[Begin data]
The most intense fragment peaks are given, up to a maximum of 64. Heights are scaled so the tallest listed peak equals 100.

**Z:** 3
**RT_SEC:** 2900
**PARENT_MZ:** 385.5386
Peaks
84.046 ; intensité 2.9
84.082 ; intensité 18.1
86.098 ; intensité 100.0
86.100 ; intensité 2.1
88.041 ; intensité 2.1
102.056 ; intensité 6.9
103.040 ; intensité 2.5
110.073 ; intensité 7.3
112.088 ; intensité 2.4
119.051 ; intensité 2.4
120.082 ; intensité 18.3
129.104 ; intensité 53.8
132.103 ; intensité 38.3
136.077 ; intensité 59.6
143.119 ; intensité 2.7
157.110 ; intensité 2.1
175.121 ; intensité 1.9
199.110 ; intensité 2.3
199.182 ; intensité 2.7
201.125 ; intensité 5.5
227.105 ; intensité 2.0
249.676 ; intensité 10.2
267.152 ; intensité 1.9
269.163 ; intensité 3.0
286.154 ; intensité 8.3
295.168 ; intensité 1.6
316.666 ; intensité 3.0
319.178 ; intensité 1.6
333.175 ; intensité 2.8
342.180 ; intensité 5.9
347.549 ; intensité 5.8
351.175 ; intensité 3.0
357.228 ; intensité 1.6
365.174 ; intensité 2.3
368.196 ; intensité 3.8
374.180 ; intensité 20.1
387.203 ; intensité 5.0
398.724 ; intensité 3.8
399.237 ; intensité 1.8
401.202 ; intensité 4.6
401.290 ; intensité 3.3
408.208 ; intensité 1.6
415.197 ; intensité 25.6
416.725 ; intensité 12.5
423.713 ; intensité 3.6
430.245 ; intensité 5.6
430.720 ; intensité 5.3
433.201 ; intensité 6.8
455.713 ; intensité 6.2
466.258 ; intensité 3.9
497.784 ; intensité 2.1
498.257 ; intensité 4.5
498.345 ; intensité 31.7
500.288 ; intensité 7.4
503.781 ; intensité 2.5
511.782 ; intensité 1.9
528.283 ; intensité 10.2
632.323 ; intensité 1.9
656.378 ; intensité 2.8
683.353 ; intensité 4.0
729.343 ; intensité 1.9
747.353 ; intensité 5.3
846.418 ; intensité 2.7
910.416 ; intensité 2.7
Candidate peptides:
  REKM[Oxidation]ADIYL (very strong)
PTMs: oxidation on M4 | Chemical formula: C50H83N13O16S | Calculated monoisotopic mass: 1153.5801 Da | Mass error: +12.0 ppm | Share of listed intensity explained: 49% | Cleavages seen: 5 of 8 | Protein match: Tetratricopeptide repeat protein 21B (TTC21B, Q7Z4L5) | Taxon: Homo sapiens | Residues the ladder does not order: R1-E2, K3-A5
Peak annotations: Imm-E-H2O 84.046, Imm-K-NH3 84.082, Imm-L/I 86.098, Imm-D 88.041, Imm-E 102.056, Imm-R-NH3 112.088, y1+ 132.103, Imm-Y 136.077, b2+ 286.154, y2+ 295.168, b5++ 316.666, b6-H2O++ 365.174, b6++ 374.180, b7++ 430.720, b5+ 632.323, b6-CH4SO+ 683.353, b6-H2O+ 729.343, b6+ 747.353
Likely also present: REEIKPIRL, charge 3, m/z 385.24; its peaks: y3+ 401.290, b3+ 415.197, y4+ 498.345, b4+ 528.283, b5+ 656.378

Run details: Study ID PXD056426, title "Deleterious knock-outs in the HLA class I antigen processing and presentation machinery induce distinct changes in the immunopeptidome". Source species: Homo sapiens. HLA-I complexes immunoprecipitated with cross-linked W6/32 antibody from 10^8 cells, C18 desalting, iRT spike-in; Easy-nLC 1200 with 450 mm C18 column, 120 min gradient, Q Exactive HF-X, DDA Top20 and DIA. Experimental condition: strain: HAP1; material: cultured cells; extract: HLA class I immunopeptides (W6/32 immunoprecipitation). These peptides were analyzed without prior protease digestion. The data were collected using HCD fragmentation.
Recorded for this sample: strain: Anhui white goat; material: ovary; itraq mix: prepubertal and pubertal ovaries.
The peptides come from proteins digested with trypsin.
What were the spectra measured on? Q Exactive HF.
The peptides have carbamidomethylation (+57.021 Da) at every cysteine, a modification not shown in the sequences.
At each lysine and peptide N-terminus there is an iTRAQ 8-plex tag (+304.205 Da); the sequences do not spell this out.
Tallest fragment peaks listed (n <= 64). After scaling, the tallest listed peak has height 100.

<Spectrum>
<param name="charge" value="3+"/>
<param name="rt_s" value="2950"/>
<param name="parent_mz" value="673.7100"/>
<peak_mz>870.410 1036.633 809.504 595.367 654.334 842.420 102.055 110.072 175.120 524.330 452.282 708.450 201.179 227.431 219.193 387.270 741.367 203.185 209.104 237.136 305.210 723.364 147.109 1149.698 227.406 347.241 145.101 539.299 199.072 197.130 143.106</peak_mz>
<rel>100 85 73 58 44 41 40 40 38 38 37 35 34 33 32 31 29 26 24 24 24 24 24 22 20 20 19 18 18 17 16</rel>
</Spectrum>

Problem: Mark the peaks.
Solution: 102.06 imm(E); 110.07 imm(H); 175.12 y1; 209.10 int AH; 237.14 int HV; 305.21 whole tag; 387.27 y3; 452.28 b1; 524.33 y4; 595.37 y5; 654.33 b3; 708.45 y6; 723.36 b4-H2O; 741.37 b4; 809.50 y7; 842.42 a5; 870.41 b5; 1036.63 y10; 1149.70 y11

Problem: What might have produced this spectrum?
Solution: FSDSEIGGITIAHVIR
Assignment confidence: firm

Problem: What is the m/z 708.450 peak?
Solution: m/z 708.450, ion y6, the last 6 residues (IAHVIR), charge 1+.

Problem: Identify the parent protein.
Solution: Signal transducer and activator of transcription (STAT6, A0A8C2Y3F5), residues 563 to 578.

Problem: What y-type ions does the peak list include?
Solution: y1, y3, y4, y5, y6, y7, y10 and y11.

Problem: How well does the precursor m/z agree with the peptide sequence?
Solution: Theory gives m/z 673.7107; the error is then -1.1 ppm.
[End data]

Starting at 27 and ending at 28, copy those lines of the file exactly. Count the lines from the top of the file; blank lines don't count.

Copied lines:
249.676 ; intensité 10.2
267.152 ; intensité 1.9